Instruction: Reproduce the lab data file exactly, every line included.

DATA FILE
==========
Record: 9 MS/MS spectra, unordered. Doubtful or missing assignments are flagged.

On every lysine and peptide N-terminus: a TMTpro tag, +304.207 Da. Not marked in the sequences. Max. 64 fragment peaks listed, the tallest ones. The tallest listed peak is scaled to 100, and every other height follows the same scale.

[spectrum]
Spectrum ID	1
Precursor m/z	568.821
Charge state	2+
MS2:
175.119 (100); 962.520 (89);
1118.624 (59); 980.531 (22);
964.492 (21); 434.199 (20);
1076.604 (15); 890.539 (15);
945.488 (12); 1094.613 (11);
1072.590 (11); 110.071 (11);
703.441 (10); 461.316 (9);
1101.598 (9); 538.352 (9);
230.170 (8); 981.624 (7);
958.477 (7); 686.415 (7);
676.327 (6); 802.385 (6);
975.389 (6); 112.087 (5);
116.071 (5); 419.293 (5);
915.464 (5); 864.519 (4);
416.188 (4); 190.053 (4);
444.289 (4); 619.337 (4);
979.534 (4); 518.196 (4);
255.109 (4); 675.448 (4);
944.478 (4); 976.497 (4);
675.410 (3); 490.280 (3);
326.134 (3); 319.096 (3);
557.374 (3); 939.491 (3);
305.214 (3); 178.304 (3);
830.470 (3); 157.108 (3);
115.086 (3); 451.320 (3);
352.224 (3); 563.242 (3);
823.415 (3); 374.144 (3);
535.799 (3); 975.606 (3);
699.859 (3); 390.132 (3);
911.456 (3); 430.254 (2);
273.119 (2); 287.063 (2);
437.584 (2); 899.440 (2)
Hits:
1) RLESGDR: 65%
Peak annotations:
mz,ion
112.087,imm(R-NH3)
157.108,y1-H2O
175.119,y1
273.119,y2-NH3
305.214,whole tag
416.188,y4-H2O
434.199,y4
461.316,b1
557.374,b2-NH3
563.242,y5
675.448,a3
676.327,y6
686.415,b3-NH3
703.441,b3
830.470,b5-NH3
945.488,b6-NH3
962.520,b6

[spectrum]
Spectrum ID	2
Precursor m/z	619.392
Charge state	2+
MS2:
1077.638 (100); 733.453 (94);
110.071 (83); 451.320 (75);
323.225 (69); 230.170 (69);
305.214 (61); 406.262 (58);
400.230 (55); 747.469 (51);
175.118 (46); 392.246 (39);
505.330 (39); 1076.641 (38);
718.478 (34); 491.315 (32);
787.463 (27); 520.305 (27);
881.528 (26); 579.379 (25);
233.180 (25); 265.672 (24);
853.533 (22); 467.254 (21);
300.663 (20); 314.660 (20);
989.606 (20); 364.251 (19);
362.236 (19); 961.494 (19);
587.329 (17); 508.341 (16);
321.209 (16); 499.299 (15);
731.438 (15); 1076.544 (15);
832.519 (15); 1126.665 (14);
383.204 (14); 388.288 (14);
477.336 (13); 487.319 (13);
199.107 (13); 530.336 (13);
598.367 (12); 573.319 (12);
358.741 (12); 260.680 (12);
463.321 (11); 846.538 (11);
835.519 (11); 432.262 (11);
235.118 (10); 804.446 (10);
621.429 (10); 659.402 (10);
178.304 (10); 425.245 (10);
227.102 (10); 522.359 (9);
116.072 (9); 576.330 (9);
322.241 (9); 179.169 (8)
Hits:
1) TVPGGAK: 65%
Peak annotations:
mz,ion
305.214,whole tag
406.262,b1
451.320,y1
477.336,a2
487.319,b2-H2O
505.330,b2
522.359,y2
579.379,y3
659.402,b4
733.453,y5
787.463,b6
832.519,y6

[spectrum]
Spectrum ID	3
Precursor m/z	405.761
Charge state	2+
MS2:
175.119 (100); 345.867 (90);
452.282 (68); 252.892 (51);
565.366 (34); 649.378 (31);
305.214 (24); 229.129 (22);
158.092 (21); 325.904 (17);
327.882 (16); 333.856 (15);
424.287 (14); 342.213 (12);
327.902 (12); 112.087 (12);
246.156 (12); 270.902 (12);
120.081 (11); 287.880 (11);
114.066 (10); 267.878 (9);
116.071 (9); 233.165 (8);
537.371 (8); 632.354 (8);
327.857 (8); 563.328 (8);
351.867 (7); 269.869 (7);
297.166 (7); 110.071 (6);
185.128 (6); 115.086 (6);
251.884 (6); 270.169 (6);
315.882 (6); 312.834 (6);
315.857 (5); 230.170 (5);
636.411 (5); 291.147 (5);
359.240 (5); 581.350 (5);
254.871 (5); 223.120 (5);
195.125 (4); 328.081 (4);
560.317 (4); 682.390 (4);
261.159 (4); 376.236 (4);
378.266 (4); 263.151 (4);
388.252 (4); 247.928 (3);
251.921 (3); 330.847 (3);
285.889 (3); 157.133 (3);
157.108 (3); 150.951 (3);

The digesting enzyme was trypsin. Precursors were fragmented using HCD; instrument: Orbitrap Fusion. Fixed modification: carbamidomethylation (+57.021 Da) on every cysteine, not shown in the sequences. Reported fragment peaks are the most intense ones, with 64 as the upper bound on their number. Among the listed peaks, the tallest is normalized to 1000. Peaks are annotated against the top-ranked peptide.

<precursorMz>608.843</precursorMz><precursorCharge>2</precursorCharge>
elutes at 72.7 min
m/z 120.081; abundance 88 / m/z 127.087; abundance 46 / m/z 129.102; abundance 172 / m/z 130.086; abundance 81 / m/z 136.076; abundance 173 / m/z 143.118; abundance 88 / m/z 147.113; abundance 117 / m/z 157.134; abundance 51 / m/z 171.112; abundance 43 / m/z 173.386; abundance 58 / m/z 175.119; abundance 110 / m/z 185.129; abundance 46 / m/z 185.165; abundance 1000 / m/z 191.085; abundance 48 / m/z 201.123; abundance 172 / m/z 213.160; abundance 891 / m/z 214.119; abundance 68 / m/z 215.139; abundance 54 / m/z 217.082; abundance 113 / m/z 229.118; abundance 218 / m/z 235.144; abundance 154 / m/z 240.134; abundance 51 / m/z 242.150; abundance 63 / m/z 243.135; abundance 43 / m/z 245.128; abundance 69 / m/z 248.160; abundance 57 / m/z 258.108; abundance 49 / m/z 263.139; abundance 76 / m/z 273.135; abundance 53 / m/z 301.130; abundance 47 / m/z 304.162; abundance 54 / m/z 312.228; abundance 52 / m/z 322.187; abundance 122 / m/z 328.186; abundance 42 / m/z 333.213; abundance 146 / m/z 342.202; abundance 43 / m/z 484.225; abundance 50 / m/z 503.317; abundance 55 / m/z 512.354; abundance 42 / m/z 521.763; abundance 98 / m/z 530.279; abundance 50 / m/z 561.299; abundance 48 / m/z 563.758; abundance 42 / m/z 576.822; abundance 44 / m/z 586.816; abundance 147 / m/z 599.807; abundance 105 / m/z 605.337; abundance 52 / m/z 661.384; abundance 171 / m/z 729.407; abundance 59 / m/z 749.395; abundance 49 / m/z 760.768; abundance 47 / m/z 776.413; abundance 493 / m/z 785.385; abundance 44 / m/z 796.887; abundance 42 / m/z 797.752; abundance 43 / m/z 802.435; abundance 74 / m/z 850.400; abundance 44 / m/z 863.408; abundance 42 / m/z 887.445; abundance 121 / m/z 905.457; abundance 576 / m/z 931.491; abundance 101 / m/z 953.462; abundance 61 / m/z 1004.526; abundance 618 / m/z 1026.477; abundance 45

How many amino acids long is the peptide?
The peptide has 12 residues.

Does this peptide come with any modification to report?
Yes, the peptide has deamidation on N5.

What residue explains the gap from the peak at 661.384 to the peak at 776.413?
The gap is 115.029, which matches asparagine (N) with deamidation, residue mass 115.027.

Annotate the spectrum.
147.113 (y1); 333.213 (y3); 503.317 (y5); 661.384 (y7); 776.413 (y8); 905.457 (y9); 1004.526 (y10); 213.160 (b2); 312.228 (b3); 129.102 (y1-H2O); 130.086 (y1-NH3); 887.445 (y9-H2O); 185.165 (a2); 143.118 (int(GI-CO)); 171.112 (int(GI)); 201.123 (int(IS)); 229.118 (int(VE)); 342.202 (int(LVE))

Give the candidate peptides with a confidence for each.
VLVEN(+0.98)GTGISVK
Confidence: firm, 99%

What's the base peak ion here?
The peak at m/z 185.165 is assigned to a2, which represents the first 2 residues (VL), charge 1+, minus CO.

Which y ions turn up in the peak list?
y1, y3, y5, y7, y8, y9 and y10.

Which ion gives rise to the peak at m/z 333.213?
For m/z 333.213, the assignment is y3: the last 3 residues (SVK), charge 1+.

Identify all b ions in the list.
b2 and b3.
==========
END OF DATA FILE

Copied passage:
Record: 9 MS/MS spectra, unordered. Doubtful or missing assignments are flagged.

On every lysine and peptide N-terminus: a TMTpro tag, +304.207 Da. Not marked in the sequences. Max. 64 fragment peaks listed, the tallest ones. The tallest listed peak is scaled to 100, and every other height follows the same scale.

[spectrum]
Spectrum ID	1
Precursor m/z	568.821
Charge state	2+
MS2:
175.119 (100); 962.520 (89);
1118.624 (59); 980.531 (22);
964.492 (21); 434.199 (20);
1076.604 (15); 890.539 (15);
945.488 (12); 1094.613 (11);
1072.590 (11); 110.071 (11);
703.441 (10); 461.316 (9);
1101.598 (9); 538.352 (9);
230.170 (8); 981.624 (7);
958.477 (7); 686.415 (7);
676.327 (6); 802.385 (6);
975.389 (6); 112.087 (5);
116.071 (5); 419.293 (5);
915.464 (5); 864.519 (4);
416.188 (4); 190.053 (4);
444.289 (4); 619.337 (4);
979.534 (4); 518.196 (4);
255.109 (4); 675.448 (4);
944.478 (4); 976.497 (4);
675.410 (3); 490.280 (3);
326.134 (3); 319.096 (3);
557.374 (3); 939.491 (3);
305.214 (3); 178.304 (3);
830.470 (3); 157.108 (3);
115.086 (3); 451.320 (3);
352.224 (3); 563.242 (3);
823.415 (3); 374.144 (3);
535.799 (3); 975.606 (3);
699.859 (3); 390.132 (3);
911.456 (3); 430.254 (2);
273.119 (2); 287.063 (2);
437.584 (2); 899.440 (2)
Hits:
1) RLESGDR: 65%
Peak annotations:
mz,ion
112.087,imm(R-NH3)
157.108,y1-H2O
175.119,y1
273.119,y2-NH3
305.214,whole tag
416.188,y4-H2O
434.199,y4
461.316,b1
557.374,b2-NH3
563.242,y5
675.448,a3
676.327,y6
686.415,b3-NH3
703.441,b3
830.470,b5-NH3
945.488,b6-NH3
962.520,b6

[spectrum]
Spectrum ID	2
Precursor m/z	619.392
Charge state	2+
MS2:
1077.638 (100); 733.453 (94);
110.071 (83); 451.320 (75);
323.225 (69); 230.170 (69);
305.214 (61); 406.262 (58);
400.230 (55); 747.469 (51);
175.118 (46); 392.246 (39);
505.330 (39); 1076.641 (38);
718.478 (34); 491.315 (32);
787.463 (27); 520.305 (27);
881.528 (26); 579.379 (25);
233.180 (25); 265.672 (24);
853.533 (22); 467.254 (21);
300.663 (20); 314.660 (20);
989.606 (20); 364.251 (19);
362.236 (19); 961.494 (19);
587.329 (17); 508.341 (16);
321.209 (16); 499.299 (15);
731.438 (15); 1076.544 (15);
832.519 (15); 1126.665 (14);
383.204 (14); 388.288 (14);
477.336 (13); 487.319 (13);
199.107 (13); 530.336 (13);
598.367 (12); 573.319 (12);
358.741 (12); 260.680 (12);
463.321 (11); 846.538 (11);
835.519 (11); 432.262 (11);
235.118 (10); 804.446 (10);
621.429 (10); 659.402 (10);
178.304 (10); 425.245 (10);
227.102 (10); 522.359 (9);
116.072 (9); 576.330 (9);
322.241 (9); 179.169 (8)
Hits:
1) TVPGGAK: 65%
Peak annotations:
mz,ion
305.214,whole tag
406.262,b1
451.320,y1
477.336,a2
487.319,b2-H2O
505.330,b2
522.359,y2
579.379,y3
659.402,b4
733.453,y5
787.463,b6
832.519,y6

[spectrum]
Spectrum ID	3
Precursor m/z	405.761
Charge state	2+
MS2:
175.119 (100); 345.867 (90);
452.282 (68); 252.892 (51);
565.366 (34); 649.378 (31);
305.214 (24); 229.129 (22);
158.092 (21); 325.904 (17);
327.882 (16); 333.856 (15);
424.287 (14); 342.213 (12);
327.902 (12); 112.087 (12);
246.156 (12); 270.902 (12);
120.081 (11); 287.880 (11);
114.066 (10); 267.878 (9);
116.071 (9); 233.165 (8);
537.371 (8); 632.354 (8);
327.857 (8); 563.328 (8);
351.867 (7); 269.869 (7);
297.166 (7); 110.071 (6);
185.128 (6); 115.086 (6);
251.884 (6); 270.169 (6);
315.882 (6); 312.834 (6);
315.857 (5); 230.170 (5);
636.411 (5); 291.147 (5);
359.240 (5); 581.350 (5);
254.871 (5); 223.120 (5);
195.125 (4); 328.081 (4);
560.317 (4); 682.390 (4);
261.159 (4); 376.236 (4);
378.266 (4); 263.151 (4);
388.252 (4); 247.928 (3);
251.921 (3); 330.847 (3);
285.889 (3); 157.133 (3);
157.108 (3); 150.951 (3);

The digesting enzyme was trypsin. Precursors were fragmented using HCD; instrument: Orbitrap Fusion. Fixed modification: carbamidomethylation (+57.021 Da) on every cysteine, not shown in the sequences. Reported fragment peaks are the most intense ones, with 64 as the upper bound on their number. Among the listed peaks, the tallest is normalized to 1000. Peaks are annotated against the top-ranked peptide.

<precursorMz>608.843</precursorMz><precursorCharge>2</precursorCharge>
elutes at 72.7 min
m/z 120.081; abundance 88 / m/z 127.087; abundance 46 / m/z 129.102; abundance 172 / m/z 130.086; abundance 81 / m/z 136.076; abundance 173 / m/z 143.118; abundance 88 / m/z 147.113; abundance 117 / m/z 157.134; abundance 51 / m/z 171.112; abundance 43 / m/z 173.386; abundance 58 / m/z 175.119; abundance 110 / m/z 185.129; abundance 46 / m/z 185.165; abundance 1000 / m/z 191.085; abundance 48 / m/z 201.123; abundance 172 / m/z 213.160; abundance 891 / m/z 214.119; abundance 68 / m/z 215.139; abundance 54 / m/z 217.082; abundance 113 / m/z 229.118; abundance 218 / m/z 235.144; abundance 154 / m/z 240.134; abundance 51 / m/z 242.150; abundance 63 / m/z 243.135; abundance 43 / m/z 245.128; abundance 69 / m/z 248.160; abundance 57 / m/z 258.108; abundance 49 / m/z 263.139; abundance 76 / m/z 273.135; abundance 53 / m/z 301.130; abundance 47 / m/z 304.162; abundance 54 / m/z 312.228; abundance 52 / m/z 322.187; abundance 122 / m/z 328.186; abundance 42 / m/z 333.213; abundance 146 / m/z 342.202; abundance 43 / m/z 484.225; abundance 50 / m/z 503.317; abundance 55 / m/z 512.354; abundance 42 / m/z 521.763; abundance 98 / m/z 530.279; abundance 50 / m/z 561.299; abundance 48 / m/z 563.758; abundance 42 / m/z 576.822; abundance 44 / m/z 586.816; abundance 147 / m/z 599.807; abundance 105 / m/z 605.337; abundance 52 / m/z 661.384; abundance 171 / m/z 729.407; abundance 59 / m/z 749.395; abundance 49 / m/z 760.768; abundance 47 / m/z 776.413; abundance 493 / m/z 785.385; abundance 44 / m/z 796.887; abundance 42 / m/z 797.752; abundance 43 / m/z 802.435; abundance 74 / m/z 850.400; abundance 44 / m/z 863.408; abundance 42 / m/z 887.445; abundance 121 / m/z 905.457; abundance 576 / m/z 931.491; abundance 101 / m/z 953.462; abundance 61 / m/z 1004.526; abundance 618 / m/z 1026.477; abundance 45

How many amino acids long is the peptide?
The peptide has 12 residues.

Does this peptide come with any modification to report?
Yes, the peptide has deamidation on N5.

What residue explains the gap from the peak at 661.384 to the peak at 776.413?
The gap is 115.029, which matches asparagine (N) with deamidation, residue mass 115.027.

Annotate the spectrum.
147.113 (y1); 333.213 (y3); 503.317 (y5); 661.384 (y7); 776.413 (y8); 905.457 (y9); 1004.526 (y10); 213.160 (b2); 312.228 (b3); 129.102 (y1-H2O); 130.086 (y1-NH3); 887.445 (y9-H2O); 185.165 (a2); 143.118 (int(GI-CO)); 171.112 (int(GI)); 201.123 (int(IS)); 229.118 (int(VE)); 342.202 (int(LVE))

Give the candidate peptides with a confidence for each.
VLVEN(+0.98)GTGISVK
Confidence: firm, 99%

What's the base peak ion here?
The peak at m/z 185.165 is assigned to a2, which represents the first 2 residues (VL), charge 1+, minus CO.

Which y ions turn up in the peak list?
y1, y3, y5, y7, y8, y9 and y10.

Which ion gives rise to the peak at m/z 333.213?
For m/z 333.213, the assignment is y3: the last 3 residues (SVK), charge 1+.

Identify all b ions in the list.
b2 and b3.